Figure 6.3: Web of accountability for perpetrators

Source: Victorian Government (2020): Family Violence Reform Rolling Action Plan 2020–2023
Figure 6.3: Web of accountability for perpetrators

Perpetrator is surrounded by web of accountability

Community reinforces messages: Family members, Friends, Community networks (e.g. faith-based), Workplaces, By-standers, Neighbours, Media, Sporting & social clubs.

Workforces with opportunities to identify, respond & refer: Health, Disability, Multicultural & ethno-specific, Gambling & financial counselling, Alcohol and Other Drug (AOD), Aboriginal Services (non-Family Violence), Youth & youth justice services, Schools & other education, Maternal & child health, LGBTIQ, Aged care, Out of home care, Mental health.

Workforces providing a specialise response, core support or intervention: Specialist Family Violence victim survivor services, Aboriginal Family Violence services, Risk Assessment and Management Panels (RAMPS), Housing and homelessness services, Legal, Corrections, Courts, Police, Sexual assault support services, Child Protection, Child & Family services (including Child FIRST), The Orange Door, Perpetrator interventions.

Outer layer: mutually reinforcing messages & responses; ensuring victim survivor safety and wellbeing.

Download Figure 6.3: Web of accountability for perpetrators

Case study: Dardi Munwurro’s healing success

Dardi Munwurro is a specialist Aboriginal family violence service. Its holistic, culturally driven programs are underpinned by the understanding that the social and emotional wellbeing of Aboriginal people is based on their connection to country, community, family and culture. A key focus of its model is supporting people to heal first to enable them to change their behaviour. The service runs Ngarra Jarranounith Place, an intensive 16-week residential, culturally appropriate, healing and behaviour change program for men who perpetrate, or who are at risk of perpetrating, family violence. The program has an 82% completion rate*. It centres around one-on-one case management, structured group work, volunteering and community engagement, supported by a case manager and a range of practitioners and professionals. After participants complete the residential program, Dardi Munwurro provides ongoing support as they transition back into the community. A Family Support and Engagement program has also been set up to provide support to the women and children affected by family violence perpetrated by men and young people participating in the Dardi Munwurro programs.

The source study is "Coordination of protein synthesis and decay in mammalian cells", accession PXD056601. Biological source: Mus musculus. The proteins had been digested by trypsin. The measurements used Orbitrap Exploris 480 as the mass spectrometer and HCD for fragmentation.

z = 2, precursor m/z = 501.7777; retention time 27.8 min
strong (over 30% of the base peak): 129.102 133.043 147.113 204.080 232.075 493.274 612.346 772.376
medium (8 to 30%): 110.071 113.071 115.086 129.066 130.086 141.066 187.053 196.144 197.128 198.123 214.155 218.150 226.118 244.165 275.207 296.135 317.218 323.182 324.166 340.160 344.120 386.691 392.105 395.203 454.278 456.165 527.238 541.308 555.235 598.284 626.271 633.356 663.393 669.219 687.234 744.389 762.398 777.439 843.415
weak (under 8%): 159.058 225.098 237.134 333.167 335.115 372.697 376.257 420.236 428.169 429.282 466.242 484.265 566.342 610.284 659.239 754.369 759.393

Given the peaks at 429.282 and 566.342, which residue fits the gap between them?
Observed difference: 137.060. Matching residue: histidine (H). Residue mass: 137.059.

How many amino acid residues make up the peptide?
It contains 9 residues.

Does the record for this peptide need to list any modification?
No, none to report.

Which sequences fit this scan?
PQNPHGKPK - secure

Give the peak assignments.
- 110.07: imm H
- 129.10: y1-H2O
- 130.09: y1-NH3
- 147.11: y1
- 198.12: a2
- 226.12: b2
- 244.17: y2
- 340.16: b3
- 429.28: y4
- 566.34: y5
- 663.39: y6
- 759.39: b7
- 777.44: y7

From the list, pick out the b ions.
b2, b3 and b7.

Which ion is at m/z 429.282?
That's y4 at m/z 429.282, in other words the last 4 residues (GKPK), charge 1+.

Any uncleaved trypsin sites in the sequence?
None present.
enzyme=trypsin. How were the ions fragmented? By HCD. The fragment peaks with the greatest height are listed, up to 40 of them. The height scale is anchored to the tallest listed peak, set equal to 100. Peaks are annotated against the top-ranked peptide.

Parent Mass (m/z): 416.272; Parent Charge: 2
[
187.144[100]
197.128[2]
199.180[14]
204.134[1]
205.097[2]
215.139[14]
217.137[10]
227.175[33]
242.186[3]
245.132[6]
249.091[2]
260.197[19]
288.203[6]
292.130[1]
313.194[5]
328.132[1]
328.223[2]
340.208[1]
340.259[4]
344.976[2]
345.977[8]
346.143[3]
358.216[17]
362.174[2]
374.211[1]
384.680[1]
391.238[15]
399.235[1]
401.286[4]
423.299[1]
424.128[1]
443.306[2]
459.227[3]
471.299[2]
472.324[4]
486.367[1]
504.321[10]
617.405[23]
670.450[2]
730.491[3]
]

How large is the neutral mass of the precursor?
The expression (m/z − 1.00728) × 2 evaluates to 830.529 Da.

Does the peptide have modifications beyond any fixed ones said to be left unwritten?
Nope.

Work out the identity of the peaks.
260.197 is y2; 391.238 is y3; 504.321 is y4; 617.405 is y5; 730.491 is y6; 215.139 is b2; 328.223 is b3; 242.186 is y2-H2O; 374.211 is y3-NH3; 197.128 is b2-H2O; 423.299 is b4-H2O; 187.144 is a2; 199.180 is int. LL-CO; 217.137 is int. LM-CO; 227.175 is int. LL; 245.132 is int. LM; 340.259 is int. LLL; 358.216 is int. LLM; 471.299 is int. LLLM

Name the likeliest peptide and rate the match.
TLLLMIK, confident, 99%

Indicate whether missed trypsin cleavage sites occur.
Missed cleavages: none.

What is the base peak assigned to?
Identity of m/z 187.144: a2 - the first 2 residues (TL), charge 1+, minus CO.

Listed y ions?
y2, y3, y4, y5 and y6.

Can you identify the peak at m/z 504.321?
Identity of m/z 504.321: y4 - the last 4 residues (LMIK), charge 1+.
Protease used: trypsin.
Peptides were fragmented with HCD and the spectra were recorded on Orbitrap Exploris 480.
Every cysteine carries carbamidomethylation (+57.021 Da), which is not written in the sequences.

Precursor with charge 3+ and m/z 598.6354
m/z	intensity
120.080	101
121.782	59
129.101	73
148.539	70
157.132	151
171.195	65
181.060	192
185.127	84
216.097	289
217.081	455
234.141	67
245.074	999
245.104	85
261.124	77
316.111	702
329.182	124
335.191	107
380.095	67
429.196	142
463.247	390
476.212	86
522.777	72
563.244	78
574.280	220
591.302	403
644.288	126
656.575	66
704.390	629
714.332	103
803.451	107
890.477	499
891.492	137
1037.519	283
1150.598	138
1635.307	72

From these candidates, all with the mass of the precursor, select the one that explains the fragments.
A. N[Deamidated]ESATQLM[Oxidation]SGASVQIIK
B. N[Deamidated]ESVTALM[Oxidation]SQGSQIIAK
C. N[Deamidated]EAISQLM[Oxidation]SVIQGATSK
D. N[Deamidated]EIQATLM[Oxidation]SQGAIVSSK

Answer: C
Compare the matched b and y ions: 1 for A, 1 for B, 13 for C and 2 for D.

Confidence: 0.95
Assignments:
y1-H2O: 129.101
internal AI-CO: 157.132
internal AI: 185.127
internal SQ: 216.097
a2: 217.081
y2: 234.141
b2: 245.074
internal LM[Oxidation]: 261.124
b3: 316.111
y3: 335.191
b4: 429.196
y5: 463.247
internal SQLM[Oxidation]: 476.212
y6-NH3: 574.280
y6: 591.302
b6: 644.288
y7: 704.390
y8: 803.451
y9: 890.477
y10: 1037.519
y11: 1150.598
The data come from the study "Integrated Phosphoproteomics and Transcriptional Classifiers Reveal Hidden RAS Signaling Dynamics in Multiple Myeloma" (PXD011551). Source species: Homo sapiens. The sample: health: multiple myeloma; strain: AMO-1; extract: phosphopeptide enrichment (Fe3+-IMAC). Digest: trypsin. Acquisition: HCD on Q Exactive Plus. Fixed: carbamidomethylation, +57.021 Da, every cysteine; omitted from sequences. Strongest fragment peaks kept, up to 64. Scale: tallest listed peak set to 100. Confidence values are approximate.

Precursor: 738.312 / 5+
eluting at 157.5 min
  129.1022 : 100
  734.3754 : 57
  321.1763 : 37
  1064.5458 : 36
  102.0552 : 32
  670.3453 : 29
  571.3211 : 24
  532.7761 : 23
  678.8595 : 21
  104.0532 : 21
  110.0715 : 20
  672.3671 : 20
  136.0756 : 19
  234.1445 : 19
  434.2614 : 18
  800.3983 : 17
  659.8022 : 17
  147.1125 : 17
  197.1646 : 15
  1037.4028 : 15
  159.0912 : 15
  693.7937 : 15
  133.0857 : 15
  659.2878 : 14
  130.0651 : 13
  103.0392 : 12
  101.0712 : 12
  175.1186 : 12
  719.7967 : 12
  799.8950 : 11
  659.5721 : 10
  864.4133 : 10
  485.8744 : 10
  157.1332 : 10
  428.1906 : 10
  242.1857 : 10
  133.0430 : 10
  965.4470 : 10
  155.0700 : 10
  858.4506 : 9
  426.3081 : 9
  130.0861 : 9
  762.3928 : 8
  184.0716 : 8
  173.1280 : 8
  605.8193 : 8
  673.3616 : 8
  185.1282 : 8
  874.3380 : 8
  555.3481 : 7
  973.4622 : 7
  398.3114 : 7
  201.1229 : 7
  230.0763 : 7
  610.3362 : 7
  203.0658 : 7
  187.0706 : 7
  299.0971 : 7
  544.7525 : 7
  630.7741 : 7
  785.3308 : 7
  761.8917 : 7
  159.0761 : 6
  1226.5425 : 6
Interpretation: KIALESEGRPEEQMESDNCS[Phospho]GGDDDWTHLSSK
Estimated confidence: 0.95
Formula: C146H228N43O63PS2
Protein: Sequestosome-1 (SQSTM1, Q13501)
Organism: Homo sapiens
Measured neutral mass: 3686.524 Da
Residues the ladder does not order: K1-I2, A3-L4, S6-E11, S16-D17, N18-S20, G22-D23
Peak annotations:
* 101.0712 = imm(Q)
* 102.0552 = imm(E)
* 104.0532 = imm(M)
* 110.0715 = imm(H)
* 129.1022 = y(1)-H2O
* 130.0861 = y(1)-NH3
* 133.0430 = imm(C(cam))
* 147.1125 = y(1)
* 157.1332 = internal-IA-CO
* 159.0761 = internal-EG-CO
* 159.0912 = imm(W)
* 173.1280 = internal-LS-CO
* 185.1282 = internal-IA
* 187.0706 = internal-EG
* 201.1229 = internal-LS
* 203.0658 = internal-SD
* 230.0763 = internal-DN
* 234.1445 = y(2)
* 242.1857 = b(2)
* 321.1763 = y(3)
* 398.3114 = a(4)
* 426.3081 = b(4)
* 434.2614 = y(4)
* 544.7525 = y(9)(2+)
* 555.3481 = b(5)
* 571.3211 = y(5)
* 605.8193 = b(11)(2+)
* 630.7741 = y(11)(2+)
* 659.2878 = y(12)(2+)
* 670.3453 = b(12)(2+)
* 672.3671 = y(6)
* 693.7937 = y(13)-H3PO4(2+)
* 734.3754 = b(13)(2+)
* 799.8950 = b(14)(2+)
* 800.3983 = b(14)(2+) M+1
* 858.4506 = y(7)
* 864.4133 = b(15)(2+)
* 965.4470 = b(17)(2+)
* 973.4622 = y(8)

Deloitte Access Economics found that Dardi Munwurro’s men’s healing programs deliver a range of benefits to individuals, families and the community.  

Benefits able to be monetised (from largest to smallest) were:

  • reduced rates of incarceration
  • increased employment resulting in reduced welfare expenditure and increased tax revenue
  • fewer community corrections orders

Areas where there were significant measurable, positive changes included:

  • decreased misuse of alcohol and other drugs
  • decreased homelessness
  • increased engagement in education
  • an increase in gaining employment

A cost-benefit analysis highlights that every dollar invested in a Dardi Munwurro program results in $1.50 to $2.90 of benefits — a return on investment of between 50 and 190%. 

Dardi Munwurro has also established the culturally safe Brother-to-Brother 24/7 Aboriginal Men’s Crisis support line on 1800 435 799 to engage and  support Aboriginal men who are at risk of, or who are, perpetrating family violence. It is the only hotline in Australia specifically created to assist Aboriginal men seeking help. Since it launched in March 2020, demand for the helpline has almost tripled (Figure 6.4). Significantly, the program has attracted callers from across Australia.